Turkish Cypriot conscientious objector Halil Karapasiaoglou, 33, was released from the prison in the north on Friday after serving three of the 20 days that were initially imposed by a military court earlier in January.
An appeal was filed by Karapasiaoglou’s lawyer, Oncel Polili, against the decision taken on January 3 for his imprisonment, claiming that the decision by the military court violated articles 5 and 9 of the European Convention on Human Rights, as well as the fair trial principle.
The appeal was accepted by the court on Friday, which ruled that in view of the draft law recognising conscientious objection that will be discussed and voted on in the north until January 31, Karapasiaoglou’s mitigation circumstances should be re-evaluated and his sentence reduced from 20 days to three.
Following the reading of the ruling, Karapasiaoglou was led back prison from where he was released, and where people had gathered in support.
The Cyprus News Agency (CNA) reported that the draft law for the recognition of conscientious objection was announced on Thursday.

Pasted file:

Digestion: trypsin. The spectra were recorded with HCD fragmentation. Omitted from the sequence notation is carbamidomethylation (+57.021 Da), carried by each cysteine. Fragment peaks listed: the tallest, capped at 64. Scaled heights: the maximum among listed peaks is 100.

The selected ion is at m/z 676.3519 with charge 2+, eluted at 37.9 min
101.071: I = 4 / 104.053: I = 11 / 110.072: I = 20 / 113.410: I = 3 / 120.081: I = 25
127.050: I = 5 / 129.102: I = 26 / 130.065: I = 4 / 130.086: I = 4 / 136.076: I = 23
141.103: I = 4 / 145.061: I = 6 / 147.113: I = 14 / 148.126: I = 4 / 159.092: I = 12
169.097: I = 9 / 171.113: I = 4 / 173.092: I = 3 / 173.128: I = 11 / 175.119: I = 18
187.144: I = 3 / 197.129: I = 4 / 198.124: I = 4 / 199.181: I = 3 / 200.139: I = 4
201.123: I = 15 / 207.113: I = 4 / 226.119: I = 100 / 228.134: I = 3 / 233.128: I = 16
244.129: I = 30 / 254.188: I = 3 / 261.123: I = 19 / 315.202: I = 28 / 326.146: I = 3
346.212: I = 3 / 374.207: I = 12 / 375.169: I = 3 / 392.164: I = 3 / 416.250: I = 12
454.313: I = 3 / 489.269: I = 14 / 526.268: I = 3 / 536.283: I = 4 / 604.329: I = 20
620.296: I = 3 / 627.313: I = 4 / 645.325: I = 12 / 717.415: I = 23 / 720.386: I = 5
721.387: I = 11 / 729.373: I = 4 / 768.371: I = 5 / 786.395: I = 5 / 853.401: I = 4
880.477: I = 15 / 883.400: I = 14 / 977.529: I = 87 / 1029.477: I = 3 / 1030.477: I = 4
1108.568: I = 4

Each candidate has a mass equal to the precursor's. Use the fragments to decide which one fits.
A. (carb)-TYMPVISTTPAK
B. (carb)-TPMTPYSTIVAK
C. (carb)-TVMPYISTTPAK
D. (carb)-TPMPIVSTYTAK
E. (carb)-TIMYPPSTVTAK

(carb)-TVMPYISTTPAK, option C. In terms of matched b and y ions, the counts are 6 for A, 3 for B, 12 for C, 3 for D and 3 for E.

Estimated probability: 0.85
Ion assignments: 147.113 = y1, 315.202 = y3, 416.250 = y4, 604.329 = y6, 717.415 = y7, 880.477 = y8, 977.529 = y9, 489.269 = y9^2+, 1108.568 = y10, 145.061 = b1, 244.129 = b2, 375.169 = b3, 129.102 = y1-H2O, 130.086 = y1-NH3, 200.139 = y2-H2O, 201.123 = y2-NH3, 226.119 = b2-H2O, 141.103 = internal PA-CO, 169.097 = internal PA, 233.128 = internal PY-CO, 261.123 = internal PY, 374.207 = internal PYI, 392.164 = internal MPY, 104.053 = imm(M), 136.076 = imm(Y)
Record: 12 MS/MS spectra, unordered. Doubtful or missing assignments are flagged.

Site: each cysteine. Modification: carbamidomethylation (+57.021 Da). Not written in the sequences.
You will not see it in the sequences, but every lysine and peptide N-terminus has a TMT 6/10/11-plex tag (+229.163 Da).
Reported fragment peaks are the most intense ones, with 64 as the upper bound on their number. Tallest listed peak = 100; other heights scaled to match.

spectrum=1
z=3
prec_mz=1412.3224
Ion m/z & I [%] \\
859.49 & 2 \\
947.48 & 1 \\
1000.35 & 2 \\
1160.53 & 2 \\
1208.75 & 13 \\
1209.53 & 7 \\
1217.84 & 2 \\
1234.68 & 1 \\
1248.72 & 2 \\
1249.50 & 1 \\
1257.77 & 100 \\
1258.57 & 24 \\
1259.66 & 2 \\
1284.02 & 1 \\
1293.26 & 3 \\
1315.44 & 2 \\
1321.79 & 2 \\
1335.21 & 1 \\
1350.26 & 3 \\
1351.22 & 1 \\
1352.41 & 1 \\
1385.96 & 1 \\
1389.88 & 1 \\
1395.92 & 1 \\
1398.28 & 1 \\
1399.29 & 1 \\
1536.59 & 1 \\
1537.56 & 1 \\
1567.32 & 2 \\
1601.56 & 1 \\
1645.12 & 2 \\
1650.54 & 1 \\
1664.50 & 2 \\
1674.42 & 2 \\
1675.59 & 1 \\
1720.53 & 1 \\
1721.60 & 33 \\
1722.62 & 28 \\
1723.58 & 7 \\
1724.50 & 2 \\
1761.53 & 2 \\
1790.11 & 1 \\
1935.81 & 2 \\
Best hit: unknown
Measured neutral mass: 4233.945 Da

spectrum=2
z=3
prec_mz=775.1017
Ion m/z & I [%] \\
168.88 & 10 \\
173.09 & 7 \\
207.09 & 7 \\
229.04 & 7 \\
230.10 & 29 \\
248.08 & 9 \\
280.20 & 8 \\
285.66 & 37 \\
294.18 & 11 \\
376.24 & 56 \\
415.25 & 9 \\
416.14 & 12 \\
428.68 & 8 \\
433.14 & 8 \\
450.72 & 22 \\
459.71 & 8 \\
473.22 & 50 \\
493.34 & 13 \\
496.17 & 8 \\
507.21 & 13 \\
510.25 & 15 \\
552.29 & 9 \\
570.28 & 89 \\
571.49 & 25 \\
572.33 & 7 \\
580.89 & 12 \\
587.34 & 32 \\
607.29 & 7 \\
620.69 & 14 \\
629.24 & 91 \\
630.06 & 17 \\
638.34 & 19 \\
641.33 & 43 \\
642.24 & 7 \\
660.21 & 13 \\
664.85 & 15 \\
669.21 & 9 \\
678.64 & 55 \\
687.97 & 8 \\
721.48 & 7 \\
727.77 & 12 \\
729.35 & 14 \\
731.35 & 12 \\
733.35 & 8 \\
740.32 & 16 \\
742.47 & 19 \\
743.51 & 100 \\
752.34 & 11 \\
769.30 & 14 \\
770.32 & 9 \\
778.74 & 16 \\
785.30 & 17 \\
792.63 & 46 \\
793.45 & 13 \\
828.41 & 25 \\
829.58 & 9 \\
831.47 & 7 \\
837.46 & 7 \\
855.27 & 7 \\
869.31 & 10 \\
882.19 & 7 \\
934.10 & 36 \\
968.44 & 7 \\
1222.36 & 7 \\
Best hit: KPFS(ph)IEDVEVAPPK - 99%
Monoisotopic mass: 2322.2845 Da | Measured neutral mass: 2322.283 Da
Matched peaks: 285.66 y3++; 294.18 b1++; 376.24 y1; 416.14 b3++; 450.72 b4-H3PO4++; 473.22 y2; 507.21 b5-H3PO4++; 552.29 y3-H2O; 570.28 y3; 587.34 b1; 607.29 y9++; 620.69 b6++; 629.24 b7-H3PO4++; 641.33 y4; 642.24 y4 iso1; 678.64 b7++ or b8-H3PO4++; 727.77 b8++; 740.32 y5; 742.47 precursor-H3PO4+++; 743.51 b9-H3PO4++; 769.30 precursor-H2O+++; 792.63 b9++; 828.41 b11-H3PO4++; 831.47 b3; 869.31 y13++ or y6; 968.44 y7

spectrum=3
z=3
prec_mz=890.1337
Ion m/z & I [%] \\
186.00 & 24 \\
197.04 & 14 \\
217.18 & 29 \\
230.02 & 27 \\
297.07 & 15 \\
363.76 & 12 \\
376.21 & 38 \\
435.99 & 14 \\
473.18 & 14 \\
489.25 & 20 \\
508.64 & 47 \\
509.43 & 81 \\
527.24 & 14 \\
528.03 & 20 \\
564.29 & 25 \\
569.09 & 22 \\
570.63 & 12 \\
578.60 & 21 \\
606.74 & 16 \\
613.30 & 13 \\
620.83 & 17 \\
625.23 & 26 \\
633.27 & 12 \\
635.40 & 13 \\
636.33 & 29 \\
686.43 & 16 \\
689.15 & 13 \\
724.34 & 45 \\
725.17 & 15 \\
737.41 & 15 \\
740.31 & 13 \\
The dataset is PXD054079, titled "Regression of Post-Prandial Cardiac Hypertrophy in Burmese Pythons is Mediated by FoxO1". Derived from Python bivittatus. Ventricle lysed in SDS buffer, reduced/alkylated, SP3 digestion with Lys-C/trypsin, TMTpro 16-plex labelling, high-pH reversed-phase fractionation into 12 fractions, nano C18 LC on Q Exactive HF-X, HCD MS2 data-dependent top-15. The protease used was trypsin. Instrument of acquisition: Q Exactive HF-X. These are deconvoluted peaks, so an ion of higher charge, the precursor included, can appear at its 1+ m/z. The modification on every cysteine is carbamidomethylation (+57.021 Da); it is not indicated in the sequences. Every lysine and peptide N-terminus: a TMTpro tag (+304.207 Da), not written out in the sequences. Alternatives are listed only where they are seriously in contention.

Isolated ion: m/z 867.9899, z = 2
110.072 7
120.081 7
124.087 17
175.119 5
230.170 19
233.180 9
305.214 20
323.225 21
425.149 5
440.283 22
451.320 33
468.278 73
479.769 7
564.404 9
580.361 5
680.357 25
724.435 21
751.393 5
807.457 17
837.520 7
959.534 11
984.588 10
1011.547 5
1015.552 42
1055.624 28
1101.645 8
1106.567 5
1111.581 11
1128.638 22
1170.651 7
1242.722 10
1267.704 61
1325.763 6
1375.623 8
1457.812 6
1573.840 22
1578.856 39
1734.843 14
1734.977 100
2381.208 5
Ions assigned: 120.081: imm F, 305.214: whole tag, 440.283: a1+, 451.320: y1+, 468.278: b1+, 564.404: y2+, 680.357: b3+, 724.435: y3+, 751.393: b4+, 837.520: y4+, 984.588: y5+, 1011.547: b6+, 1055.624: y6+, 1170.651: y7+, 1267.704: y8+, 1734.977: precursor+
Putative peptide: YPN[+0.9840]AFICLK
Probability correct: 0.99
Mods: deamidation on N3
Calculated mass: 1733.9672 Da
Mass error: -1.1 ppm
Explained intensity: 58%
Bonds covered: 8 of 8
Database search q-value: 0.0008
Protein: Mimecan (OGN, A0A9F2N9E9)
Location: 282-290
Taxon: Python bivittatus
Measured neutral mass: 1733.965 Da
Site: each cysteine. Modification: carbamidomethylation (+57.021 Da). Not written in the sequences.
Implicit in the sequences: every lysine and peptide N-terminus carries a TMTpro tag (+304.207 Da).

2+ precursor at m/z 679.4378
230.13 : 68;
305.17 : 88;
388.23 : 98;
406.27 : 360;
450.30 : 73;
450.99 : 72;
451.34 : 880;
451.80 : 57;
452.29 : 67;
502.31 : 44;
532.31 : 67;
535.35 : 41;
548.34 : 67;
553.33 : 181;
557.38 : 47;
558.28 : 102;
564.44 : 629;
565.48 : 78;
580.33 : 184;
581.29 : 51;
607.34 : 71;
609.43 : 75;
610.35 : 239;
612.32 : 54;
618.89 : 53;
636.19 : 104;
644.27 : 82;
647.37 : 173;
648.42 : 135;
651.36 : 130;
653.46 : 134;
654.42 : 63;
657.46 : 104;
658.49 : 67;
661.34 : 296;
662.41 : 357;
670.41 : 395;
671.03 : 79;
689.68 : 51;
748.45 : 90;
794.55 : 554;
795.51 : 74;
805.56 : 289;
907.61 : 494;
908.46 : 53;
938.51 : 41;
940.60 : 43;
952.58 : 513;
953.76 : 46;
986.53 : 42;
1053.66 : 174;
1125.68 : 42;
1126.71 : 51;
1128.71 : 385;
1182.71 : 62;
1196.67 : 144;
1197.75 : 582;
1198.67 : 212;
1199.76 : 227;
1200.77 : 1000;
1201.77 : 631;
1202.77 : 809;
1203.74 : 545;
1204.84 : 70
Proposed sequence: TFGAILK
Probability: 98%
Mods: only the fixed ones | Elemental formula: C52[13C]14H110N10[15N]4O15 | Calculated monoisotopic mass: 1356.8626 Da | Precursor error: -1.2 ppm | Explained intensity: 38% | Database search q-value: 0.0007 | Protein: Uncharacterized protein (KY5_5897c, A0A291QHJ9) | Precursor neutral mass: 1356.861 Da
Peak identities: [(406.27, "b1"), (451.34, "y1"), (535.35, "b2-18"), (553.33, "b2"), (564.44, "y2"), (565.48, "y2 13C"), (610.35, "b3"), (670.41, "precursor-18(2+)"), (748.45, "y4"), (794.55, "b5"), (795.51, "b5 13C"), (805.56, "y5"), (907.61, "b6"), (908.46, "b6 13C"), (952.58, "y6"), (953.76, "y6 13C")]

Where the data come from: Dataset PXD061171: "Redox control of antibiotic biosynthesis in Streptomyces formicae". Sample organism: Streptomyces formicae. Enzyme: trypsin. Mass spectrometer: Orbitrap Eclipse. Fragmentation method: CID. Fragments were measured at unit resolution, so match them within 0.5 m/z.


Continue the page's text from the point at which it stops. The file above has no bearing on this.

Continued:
If approved it will enable conscientious objectors to do alternative civilian service in the army or a public institution.
Karapasiaoglou was led before the military court on 3 January for refusing to report for reserve army duty for the past four years for ideological reasons, landing him with four open cases for which he was found guilty and was refused recognition as a conscientious objector.
The court ordered the payment of a fine of £2,000 Turkish Lira – around €300 – and a prison sentence of 20 days should Karapasiaoglou fail to pay the fine by January 14.
Refusing to pay the fine, claiming that to do so would defeat the purpose of his struggle against militarism, Karapasiaoglou was taken to prison on Tuesday.